MMT 14 Feb 61 pg 8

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MMT 14 Feb 61 pg 8 - MEDFORD the the the is the his 15- of B. L....
MEDFORD the the the is the his 15- of B. L. -CHIT -CHIT CHAT- CHAT- By JOE COWLEY . Mail Tribune arm Editor Well, you read it! The water supply forecast for the new irrigation season doesn't look too promising does it? That applies to the Rogue valley, state and nation. L The population pressure here and elsewhere makes this water shortage a major issue. Remember, it takes 20 to 30 gallons of water to wash your clothes or take a shower Industry needs 25 gallons of water to turn out a pound of paper, ua.uuu gallons cor a ton of steel. Some experts believe the additional water will come from eliminating or cutting pollution of streams and rivers, from better methods of re-using re-using re-using water and even from rain making. water-soluble National legislation has been proposed by Rep. Edith Green (Dem.-Ore.) (Dem.-Ore.) (Dem.-Ore.) This would expand pollution control activities activities and would include establishment of a federal water pollution laboratory in the Pacific Northwest. One of a series of such laboratories might be set up at Oregon State college. The Green bill would establish a pollution control ad ministration in the Department of Health, Education and Welfare. It would increase present sewage treatment con struction grants from ?5 million to $125 million a year. Speaking of stream pollution, we have yet to hear from the state sanitation authority on the Bear Creek report re ferred to it last year. Perhaps the authority wishes to make its own investigation, which would be a good idea. The fruit industry was particularly critical of the report, saying it was too cursory. The report charged that spray chemicals were polluting the creek and waste water from canneries was poured into the creek without proper filtering. A bill affecting another type of pollution, air pollution, is before the state legislature. This is supposed to put teeth into existing state regulations. The pear growers here so far are ahead of schedule in replacing their open-burning open-burning open-burning orchard heaters with the newer types. It would be a kick in the teeth if growers suddenly were forced to replace all of their open type heaters. County Judge Earl Miller emphasized during his speech before the lumber industry Friday that the growers are replacing their heaters as rapidly as economically feasible. They should not be forced to do so if they can't afford it, he said. What with pear decline and other pressing problems, they can't, but they are still doing it. The fruit industry here Is also watching carefully the attempted unionizing of fruit and vegetable pickers in Cali fornia. Until Feb. 9 there was no violence. Both labor and growers were careful to avoid it. However, according according to reports, on Feb. 9 striking domestic workers invaded an Imperial valley labor camp for Mexicans and started a brawl that injured four persons and led to the arrest of 38 demonstrators. This was in the lettuce fields, The arrest part of this Is what interested us. The sheriff there said about 50 domestic workers invaded a Mexican National labor camp. A lettuce grower's son, a camp cook and two braceros were cut and bruised in the fight. The invaders overturned beds and scattered the Mexicans' belongings, belongings, the report stated. Apparently, the sheriff and his men acted quickly and efficiently to jail this group and halt any further violence. If the same thing were to occur at the labor camp out by the airport, could Sheriff Joe Walsh and his men do the same thing? Not with the present number of deputies. As efficient efficient as the deputies are, there are only enough to maintain minimum patrols in this county. Even the sheriff's reserves lack sufficient numbers. Hand ling labor riots involves special techniques requiring lots and lots of men. They must be trained so they know when not to use their guns. This is county budget time-the time-the time-the time when the countv budget committee reduces or adds personnel per departmental departmental requests. Local fruitgrowers may wish they had Lyn Newbry still on the county budget committee instead of in the state senate. Jf fruitgrowers feel they need possible future additional protection for their labor camp and orchards, orchards, they had better make their wants known soon. As the editor of the California Farmer wrote us. this is not the time to be complacent about the activities of the Agricultural Workers Organizing committee. If AWOC is able to got organized in California, it will be in Oregon next, lie wrote. And he didn t say it is unlikely. As for the Teamsters denying plans for a joint operation in Oregon. mey nave denied many, many things in the past, but that ' awn t make them untrue. It might be much more satis factory for both pickers and the fruit industry to have an open mass meeting. It would at least give the growers a propaganda advantage. , Incidentally, 526 braceros were requested removed from the camp at which the brawl occurred. Also federal labor officials ordered 600 braceros removed from 17 lettuce ranches which have been struck. Lettuce is a highly per ishable crop sold on a rapidly changing market. So this must have really hurt. This labor hassle threatens a large proportion of a $21 million lettuce crop, California observers report. and success head feet nose. crop cent. 150 England up suggests that on save to early ewes is the ewes gently. filled shavings. be experts ewe she letting and of Some hours relaxation. are early the they days be judge the about As away little. Not long ago, one of the big voices in the pear industry commented on the ever-critical ever-critical ever-critical picker problem and dissatis faction voiced by pickers and asked. Just what more can we do?" California farmers seem to be actively answering that question. They are considering improving both on and off farm housing, providing special educational opportunities for farm workers and their children and will try to provide voluntary medical and hospitalization insurance for their workers. Health, accident and life Insurance programs are planned. Some commodity groups are setting up new incentive incentive pay plans to regard the better workers. "If agriculture can eliminate the winos and bums that never have done a good day's work in their lives, if they can set up incentive pay systems that insure the maximum amount of work done with the minimum number of workers, workers, if they can provide a few extras for the health and comfort of all workers, then these workers will not cost as much in the long run as it costs to constantly hire and fire a bunch of misfits," according to an editorial in the California Farmer. And this from a publication which has militanlly supported the grower! where have we heard these words before? Timber is rapidly becoming an indispensable crop to this county. It pays 50 per cent of the costs of our county government and much of our local schools' costs. Now tile various lumber firms here are reported to be in serious economic straits. So, why not a scries of local clinics in which lumber manufacturers could pool their problems and possible solutions? We have heard it said that the county court doesn't rep resent the rural people enough. Tain't so. The piior ad ministration was so rural-minded rural-minded rural-minded that the only way it could be sold computers and liRc equipment was for the salesman lo compare it with the purchase of farm equipment. We don't know how you can compare office equipment with a comoinc, out It seems lo nave ocen euccuve. 1 1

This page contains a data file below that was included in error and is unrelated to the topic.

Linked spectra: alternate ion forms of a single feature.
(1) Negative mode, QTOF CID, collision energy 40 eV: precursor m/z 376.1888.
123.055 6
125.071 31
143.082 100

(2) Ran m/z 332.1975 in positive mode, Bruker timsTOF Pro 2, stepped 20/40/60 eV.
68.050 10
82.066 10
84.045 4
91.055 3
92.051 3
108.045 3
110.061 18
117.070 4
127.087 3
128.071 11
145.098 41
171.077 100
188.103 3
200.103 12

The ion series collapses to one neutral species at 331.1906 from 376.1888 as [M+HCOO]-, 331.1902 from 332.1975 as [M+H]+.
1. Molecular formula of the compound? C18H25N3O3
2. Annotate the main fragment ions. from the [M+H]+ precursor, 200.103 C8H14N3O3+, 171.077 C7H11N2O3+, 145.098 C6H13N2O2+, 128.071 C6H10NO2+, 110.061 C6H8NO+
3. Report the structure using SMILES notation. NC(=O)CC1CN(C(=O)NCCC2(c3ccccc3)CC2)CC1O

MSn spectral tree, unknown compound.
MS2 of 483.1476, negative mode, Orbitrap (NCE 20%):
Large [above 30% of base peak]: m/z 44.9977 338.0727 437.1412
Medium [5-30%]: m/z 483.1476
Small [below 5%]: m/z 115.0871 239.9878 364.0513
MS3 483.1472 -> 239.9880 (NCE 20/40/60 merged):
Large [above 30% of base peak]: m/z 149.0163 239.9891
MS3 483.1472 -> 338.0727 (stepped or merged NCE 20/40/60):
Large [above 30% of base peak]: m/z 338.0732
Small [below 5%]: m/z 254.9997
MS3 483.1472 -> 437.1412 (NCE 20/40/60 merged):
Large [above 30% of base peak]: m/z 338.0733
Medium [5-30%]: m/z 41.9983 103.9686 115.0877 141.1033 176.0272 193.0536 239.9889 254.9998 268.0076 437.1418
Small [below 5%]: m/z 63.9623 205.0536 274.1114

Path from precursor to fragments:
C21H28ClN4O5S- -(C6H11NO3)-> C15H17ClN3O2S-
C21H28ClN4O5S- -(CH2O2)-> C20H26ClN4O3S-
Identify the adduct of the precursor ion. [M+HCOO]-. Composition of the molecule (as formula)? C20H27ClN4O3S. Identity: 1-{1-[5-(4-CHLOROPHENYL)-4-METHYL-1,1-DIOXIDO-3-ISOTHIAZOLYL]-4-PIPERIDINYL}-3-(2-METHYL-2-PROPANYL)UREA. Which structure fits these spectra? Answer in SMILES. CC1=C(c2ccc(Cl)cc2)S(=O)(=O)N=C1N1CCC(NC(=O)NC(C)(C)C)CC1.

Clipped from Medford Mail Tribune14 Feb 1961, TuePage 8

Medford Mail Tribune (Medford, Oregon)14 Feb 1961, TuePage 8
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  • MMT 14 Feb 61 pg 8

    cordiamm – 24 Jan 2016